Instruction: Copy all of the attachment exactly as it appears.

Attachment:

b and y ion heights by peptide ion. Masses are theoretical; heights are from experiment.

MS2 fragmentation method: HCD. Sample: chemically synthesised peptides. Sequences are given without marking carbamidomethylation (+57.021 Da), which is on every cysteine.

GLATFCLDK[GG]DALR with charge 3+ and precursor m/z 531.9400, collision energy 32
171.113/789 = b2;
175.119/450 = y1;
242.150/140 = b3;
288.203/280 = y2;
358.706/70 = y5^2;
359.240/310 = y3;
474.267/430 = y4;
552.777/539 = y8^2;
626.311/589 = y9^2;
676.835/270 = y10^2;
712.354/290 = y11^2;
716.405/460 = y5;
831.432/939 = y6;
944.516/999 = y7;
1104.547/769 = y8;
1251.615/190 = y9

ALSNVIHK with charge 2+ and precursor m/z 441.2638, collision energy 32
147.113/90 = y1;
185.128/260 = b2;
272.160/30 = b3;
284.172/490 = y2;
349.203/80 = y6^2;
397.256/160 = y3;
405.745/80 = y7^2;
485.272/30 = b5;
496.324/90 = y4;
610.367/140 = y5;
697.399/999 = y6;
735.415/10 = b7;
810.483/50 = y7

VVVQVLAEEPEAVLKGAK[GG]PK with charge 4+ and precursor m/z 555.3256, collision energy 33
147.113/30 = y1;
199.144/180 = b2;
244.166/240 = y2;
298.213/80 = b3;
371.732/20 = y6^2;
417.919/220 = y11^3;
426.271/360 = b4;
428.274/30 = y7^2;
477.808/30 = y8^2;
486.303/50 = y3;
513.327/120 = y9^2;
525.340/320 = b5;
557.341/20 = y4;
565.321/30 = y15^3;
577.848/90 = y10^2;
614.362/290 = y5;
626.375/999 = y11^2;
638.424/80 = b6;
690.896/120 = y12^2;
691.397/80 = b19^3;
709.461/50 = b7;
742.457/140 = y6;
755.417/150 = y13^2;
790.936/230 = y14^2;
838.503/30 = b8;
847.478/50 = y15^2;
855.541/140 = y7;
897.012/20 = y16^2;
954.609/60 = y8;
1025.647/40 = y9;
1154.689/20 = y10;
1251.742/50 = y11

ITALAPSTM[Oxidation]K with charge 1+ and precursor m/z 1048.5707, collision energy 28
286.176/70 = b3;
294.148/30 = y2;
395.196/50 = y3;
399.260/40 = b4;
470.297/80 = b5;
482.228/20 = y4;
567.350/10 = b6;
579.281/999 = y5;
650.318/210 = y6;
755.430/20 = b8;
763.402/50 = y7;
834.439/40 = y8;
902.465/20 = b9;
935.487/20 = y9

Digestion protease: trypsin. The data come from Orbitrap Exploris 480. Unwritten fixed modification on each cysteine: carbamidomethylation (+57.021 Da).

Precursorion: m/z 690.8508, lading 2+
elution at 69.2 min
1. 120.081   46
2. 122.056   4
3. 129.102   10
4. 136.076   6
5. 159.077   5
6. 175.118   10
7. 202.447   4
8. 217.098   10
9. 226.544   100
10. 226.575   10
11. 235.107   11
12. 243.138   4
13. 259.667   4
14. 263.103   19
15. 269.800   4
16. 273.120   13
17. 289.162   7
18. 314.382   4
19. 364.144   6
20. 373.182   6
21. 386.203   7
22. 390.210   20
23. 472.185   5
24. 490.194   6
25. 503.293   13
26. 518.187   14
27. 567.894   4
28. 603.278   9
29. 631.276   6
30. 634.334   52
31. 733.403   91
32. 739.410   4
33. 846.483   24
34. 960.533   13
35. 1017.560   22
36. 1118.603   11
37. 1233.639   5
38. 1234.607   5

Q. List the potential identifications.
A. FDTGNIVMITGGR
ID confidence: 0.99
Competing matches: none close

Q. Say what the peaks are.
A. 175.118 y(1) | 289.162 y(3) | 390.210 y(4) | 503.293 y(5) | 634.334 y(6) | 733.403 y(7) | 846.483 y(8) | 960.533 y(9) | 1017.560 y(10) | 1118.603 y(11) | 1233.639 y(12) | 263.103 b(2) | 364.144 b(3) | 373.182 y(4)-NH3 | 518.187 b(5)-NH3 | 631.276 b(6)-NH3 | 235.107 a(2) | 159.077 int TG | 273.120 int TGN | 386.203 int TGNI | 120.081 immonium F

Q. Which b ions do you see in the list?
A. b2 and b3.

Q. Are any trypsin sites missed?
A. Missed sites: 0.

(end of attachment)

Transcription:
b and y ion heights by peptide ion. Masses are theoretical; heights are from experiment.

MS2 fragmentation method: HCD. Sample: chemically synthesised peptides. Sequences are given without marking carbamidomethylation (+57.021 Da), which is on every cysteine.

GLATFCLDK[GG]DALR with charge 3+ and precursor m/z 531.9400, collision energy 32
171.113/789 = b2;
175.119/450 = y1;
242.150/140 = b3;
288.203/280 = y2;
358.706/70 = y5^2;
359.240/310 = y3;
474.267/430 = y4;
552.777/539 = y8^2;
626.311/589 = y9^2;
676.835/270 = y10^2;
712.354/290 = y11^2;
716.405/460 = y5;
831.432/939 = y6;
944.516/999 = y7;
1104.547/769 = y8;
1251.615/190 = y9

ALSNVIHK with charge 2+ and precursor m/z 441.2638, collision energy 32
147.113/90 = y1;
185.128/260 = b2;
272.160/30 = b3;
284.172/490 = y2;
349.203/80 = y6^2;
397.256/160 = y3;
405.745/80 = y7^2;
485.272/30 = b5;
496.324/90 = y4;
610.367/140 = y5;
697.399/999 = y6;
735.415/10 = b7;
810.483/50 = y7

VVVQVLAEEPEAVLKGAK[GG]PK with charge 4+ and precursor m/z 555.3256, collision energy 33
147.113/30 = y1;
199.144/180 = b2;
244.166/240 = y2;
298.213/80 = b3;
371.732/20 = y6^2;
417.919/220 = y11^3;
426.271/360 = b4;
428.274/30 = y7^2;
477.808/30 = y8^2;
486.303/50 = y3;
513.327/120 = y9^2;
525.340/320 = b5;
557.341/20 = y4;
565.321/30 = y15^3;
577.848/90 = y10^2;
614.362/290 = y5;
626.375/999 = y11^2;
638.424/80 = b6;
690.896/120 = y12^2;
691.397/80 = b19^3;
709.461/50 = b7;
742.457/140 = y6;
755.417/150 = y13^2;
790.936/230 = y14^2;
838.503/30 = b8;
847.478/50 = y15^2;
855.541/140 = y7;
897.012/20 = y16^2;
954.609/60 = y8;
1025.647/40 = y9;
1154.689/20 = y10;
1251.742/50 = y11

ITALAPSTM[Oxidation]K with charge 1+ and precursor m/z 1048.5707, collision energy 28
286.176/70 = b3;
294.148/30 = y2;
395.196/50 = y3;
399.260/40 = b4;
470.297/80 = b5;
482.228/20 = y4;
567.350/10 = b6;
579.281/999 = y5;
650.318/210 = y6;
755.430/20 = b8;
763.402/50 = y7;
834.439/40 = y8;
902.465/20 = b9;
935.487/20 = y9

Digestion protease: trypsin. The data come from Orbitrap Exploris 480. Unwritten fixed modification on each cysteine: carbamidomethylation (+57.021 Da).

Precursorion: m/z 690.8508, lading 2+
elution at 69.2 min
1. 120.081   46
2. 122.056   4
3. 129.102   10
4. 136.076   6
5. 159.077   5
6. 175.118   10
7. 202.447   4
8. 217.098   10
9. 226.544   100
10. 226.575   10
11. 235.107   11
12. 243.138   4
13. 259.667   4
14. 263.103   19
15. 269.800   4
16. 273.120   13
17. 289.162   7
18. 314.382   4
19. 364.144   6
20. 373.182   6
21. 386.203   7
22. 390.210   20
23. 472.185   5
24. 490.194   6
25. 503.293   13
26. 518.187   14
27. 567.894   4
28. 603.278   9
29. 631.276   6
30. 634.334   52
31. 733.403   91
32. 739.410   4
33. 846.483   24
34. 960.533   13
35. 1017.560   22
36. 1118.603   11
37. 1233.639   5
38. 1234.607   5

Q. List the potential identifications.
A. FDTGNIVMITGGR
ID confidence: 0.99
Competing matches: none close

Q. Say what the peaks are.
A. 175.118 y(1) | 289.162 y(3) | 390.210 y(4) | 503.293 y(5) | 634.334 y(6) | 733.403 y(7) | 846.483 y(8) | 960.533 y(9) | 1017.560 y(10) | 1118.603 y(11) | 1233.639 y(12) | 263.103 b(2) | 364.144 b(3) | 373.182 y(4)-NH3 | 518.187 b(5)-NH3 | 631.276 b(6)-NH3 | 235.107 a(2) | 159.077 int TG | 273.120 int TGN | 386.203 int TGNI | 120.081 immonium F

Q. Which b ions do you see in the list?
A. b2 and b3.

Q. Are any trypsin sites missed?
A. Missed sites: 0.